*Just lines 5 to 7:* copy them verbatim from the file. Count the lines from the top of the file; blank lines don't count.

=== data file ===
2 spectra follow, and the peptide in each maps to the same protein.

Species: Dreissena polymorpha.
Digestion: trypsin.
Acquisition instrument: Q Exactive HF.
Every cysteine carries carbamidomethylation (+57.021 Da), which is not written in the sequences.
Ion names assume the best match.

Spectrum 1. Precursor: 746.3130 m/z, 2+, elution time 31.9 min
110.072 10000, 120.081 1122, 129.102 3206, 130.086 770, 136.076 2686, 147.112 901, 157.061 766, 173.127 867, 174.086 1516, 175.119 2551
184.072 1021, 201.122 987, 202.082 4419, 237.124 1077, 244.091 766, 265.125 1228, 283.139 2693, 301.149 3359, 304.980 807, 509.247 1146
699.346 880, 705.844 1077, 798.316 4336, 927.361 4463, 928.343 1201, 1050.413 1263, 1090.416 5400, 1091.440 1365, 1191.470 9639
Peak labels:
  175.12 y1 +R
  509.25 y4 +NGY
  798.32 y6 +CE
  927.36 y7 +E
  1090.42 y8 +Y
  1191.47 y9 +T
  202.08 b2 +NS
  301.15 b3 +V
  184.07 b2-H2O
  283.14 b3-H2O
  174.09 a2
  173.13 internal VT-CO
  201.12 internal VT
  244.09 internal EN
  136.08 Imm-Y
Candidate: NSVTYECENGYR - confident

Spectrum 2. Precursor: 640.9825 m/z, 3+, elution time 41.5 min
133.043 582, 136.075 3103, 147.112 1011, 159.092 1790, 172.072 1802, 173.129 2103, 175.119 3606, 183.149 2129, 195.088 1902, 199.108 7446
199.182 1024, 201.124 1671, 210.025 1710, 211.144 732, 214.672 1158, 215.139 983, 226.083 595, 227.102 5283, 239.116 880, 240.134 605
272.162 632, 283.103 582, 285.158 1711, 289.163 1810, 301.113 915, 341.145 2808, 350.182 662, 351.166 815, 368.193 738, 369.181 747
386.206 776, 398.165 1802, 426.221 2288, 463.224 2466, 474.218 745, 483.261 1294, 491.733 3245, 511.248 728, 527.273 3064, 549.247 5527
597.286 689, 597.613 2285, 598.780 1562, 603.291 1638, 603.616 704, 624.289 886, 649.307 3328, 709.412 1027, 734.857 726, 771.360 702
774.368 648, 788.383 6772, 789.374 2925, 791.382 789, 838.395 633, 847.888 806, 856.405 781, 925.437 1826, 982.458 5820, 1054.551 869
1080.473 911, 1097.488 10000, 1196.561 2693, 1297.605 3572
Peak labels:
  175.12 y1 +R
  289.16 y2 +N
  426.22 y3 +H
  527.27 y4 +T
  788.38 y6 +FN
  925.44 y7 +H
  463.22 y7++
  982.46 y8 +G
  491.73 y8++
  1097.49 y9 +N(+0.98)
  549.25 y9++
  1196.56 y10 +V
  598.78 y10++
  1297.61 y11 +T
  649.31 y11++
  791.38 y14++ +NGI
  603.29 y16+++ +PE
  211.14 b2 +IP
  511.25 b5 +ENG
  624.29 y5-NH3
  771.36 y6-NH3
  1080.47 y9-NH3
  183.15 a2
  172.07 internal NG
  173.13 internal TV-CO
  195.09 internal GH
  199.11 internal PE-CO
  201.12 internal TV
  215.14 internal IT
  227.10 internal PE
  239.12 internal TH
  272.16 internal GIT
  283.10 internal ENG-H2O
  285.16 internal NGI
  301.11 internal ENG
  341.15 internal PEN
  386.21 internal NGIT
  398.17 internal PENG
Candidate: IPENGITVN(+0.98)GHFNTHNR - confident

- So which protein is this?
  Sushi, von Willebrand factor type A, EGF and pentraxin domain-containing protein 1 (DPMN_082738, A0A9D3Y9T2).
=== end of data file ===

Every cysteine carries carbamidomethylation (+57.021 Da), which is not written in the sequences.
Ion names assume the best match.

Spectrum 1. Precursor: 746.3130 m/z, 2+, elution time 31.9 min